Author profile

Will Freeman

Freelance GameDev Writer
Mobile Multiplayer Part 2 cover
8 min read
#Game Design

Getting Mobile Multiplayer Right (part 2): Design, testing, and scaling

Image courtesy of Hypernia Gaming News. As we saw in part one of our multiplayer series, the mobile multiplayer opportunity is bigger than ever. And there are a lot of reasons you should make multiplayer part of your next mobile release. But how do you get started with actually implementing multiplayer into your mobile game? There’s a lot to consider. And a bounty that makes it easier than ever to get right. You’ll need to read more than a two-part blog post to master it all, but we’ve done our best to round up as many pointers and links to get you started on the right path. So let’s dig into part two. There are rules to mobile Over the years, mobile gaming has diversified (and then some). Game genres like casual, mid-core, hyper-casual, pay-to-earn and premium now offer very...
Multiplayer Games Part 1 Cover Image
7 min read
#Game Design

Getting Mobile Multiplayer Right (Part 1): History, Genres, and Motivations

Adding multiplayer elements to your mobile game is a straight-up win-win situation. It creates a sense of community, brings a competitive edge, and gives your players a reason to come back. Taking all that on might feel intimidating. But today, building quality mobile multiplayer is easier than you might think. But how exactly do you make your mobile game multiplayer? What steps do you need to take? And what do you need to consider? We will cover in this two-part article that will help set you on the path to mobile multiplayer glory. This first part will look at the broad concepts and overarching considerations. And next time, we’ll dive into the tech and techniques for part two. Yes, your game is suitable for multiplayer We appreciate there are different types of games. But multiplayer isn’t purely about competition and...
9 min read
#Marketing & Publishing

Understanding Player Motivations – And How to Harness Their Power

We all play games for different reasons. Indeed, as individuals our motivations to play games shift continuously. Whether we’re playing to pursue the respite of escapism, or have some competitive urges to sate, we can all get different things from games at different times. That statement will likely feel rather obvious. ‘We play games for different reasons’ is a plainly straightforward assertion. But behind it lies considerable nuance; subtleties games makers can identify and harness to guide the design or their games in pursuit of both commercial and critical success. So what are the leading player motivations, and how can understanding them help your efforts in making and publishing your games? Let’s start by considering the eight most common player motivation, and how they connect with making a game that engages, retains and – hopefully – monetizes. 1. Competition With...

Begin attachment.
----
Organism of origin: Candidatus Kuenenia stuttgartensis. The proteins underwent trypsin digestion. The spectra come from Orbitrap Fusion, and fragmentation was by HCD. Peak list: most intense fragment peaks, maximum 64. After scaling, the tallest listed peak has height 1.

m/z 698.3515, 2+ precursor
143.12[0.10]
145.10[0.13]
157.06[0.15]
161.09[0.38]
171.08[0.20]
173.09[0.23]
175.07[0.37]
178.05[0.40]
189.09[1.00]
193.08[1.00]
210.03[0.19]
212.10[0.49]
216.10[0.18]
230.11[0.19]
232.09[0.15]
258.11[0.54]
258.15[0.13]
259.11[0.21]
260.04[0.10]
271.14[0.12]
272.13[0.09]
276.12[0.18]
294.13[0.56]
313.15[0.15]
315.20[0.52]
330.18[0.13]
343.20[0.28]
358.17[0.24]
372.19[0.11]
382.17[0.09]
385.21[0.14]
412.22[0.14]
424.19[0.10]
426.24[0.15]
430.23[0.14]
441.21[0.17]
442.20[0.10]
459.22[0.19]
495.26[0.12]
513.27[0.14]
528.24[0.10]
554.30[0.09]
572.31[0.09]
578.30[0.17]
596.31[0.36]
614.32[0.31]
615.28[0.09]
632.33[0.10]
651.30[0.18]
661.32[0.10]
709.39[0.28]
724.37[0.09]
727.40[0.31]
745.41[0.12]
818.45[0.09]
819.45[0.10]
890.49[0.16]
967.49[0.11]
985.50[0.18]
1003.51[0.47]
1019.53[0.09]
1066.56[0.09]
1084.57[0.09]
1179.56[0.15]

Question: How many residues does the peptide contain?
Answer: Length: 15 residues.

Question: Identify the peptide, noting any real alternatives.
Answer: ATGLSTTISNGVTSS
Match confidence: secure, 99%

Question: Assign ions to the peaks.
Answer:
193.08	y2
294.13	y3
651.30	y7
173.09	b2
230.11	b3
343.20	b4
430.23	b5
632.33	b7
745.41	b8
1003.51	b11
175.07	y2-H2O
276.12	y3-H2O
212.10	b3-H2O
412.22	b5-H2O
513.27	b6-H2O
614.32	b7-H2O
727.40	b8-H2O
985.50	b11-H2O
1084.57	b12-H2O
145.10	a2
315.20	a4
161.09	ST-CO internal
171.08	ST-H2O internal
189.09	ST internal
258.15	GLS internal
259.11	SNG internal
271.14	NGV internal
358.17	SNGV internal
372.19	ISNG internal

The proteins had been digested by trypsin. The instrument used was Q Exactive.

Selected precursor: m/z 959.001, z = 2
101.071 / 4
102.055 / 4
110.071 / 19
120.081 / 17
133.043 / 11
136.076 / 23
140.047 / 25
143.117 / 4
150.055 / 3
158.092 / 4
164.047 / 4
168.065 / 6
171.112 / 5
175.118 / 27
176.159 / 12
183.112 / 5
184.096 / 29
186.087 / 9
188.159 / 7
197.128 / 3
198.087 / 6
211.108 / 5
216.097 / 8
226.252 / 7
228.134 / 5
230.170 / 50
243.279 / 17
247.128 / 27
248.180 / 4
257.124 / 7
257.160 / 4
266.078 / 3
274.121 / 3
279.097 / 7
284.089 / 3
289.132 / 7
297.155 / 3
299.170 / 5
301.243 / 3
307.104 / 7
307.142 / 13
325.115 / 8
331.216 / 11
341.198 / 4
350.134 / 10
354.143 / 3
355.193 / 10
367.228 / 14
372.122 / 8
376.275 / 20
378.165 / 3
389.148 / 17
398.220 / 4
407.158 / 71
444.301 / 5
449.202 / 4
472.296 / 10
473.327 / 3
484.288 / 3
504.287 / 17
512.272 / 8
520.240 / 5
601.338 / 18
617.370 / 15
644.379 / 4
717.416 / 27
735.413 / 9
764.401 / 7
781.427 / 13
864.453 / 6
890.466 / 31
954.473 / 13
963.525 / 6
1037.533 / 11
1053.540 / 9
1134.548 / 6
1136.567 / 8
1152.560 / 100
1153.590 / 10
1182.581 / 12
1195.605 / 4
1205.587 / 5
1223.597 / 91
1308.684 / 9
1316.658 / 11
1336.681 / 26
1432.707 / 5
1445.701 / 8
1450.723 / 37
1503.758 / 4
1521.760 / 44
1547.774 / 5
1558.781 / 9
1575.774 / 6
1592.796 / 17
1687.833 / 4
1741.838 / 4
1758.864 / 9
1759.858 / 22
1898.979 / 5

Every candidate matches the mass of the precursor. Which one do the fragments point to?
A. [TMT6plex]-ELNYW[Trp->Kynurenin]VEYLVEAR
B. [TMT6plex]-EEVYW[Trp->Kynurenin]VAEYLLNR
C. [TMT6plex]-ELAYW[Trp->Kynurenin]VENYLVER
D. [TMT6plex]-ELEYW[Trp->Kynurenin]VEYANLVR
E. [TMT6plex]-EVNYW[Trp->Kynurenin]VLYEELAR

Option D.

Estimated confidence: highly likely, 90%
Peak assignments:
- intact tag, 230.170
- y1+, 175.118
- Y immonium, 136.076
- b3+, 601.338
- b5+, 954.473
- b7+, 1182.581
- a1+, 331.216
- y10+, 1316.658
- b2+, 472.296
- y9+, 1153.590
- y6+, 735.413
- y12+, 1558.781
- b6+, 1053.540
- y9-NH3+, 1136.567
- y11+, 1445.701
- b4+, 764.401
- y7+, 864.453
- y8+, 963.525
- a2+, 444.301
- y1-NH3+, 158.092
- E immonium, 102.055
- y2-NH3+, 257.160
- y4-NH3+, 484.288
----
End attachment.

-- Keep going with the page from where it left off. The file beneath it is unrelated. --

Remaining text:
Cover checklist
7 min read

Getting Your Game Release Right – A Checklist

Making a game is one thing. An impressive, creative and wonderful thing. But a game really comes to life when it is released to players. Being played is a game’s reason to be – and the vital step in starting to generate revenues that let your studio grow, or allow you to begin work on your next title. As such, getting the release of a game right is about as important as it gets. And in today’s connected era where titles so commonly exist as live, maintained entities, releasing is now about a lot more than making it available for sale. With all that in mind, we’ve built up a checklist of all the things you need to consider before releasing your games. It’s a list that considers quality, performance, marketing, monetisation and more. Bear in mind that many of...
Journey signposting image
6 min read
#Game Design

5 Simple Ways to use Level Design to Improve Player Experience

Games have a great deal to learn from the likes of architecture, town planning, and even the layout of theme parks. That’s especially true when it comes to level design. A 3D adventure game, for example, is a space designed to be moved through; just as is the case with a city centre or a Disney resort. Head to Walt Disney World in Florida, and Space Mountain stands out from its surroundings, visible from multiple vantage points. That’s entirely deliberate. Its vertical height contrasts sharply with its environment, drawing the visitor’s eye. And yet most of the park’s paths to Space Mountain are indirect, taking looping, curving routes. The idea is that visitors are never told where to go. Instead, Space Mountain’s constant presence gently pulls people towards it. Those winding paths, meanwhile, give a sense of exploration and discovery....
6 min read

6 Tips for Running a Game Jam: a Guide from AudioMob

Editor’s Note: AudioMob, an advertising platform dedicated to non-interrupting audio ads, recently ran their first (of many) game jams. Here’s what they learned from the experience. As 2020 came to a close, we ran a game jam that encouraged highly creative development teams to explore integrating a new audio ad format into mobile games. The jam was an amazing experience for us, one in which we learned a lot. Hosting certainly took a significant investment of effort and time. But it was worth it, bringing us and something we’d recommend any game tech, service, or publishing company consider doing. With that in mind, we wanted to share what we learned, in case you were curious about what happens behind the scenes (or were thinking of running one yourself!). Running a game jam was hugely rewarding, of course. We got to...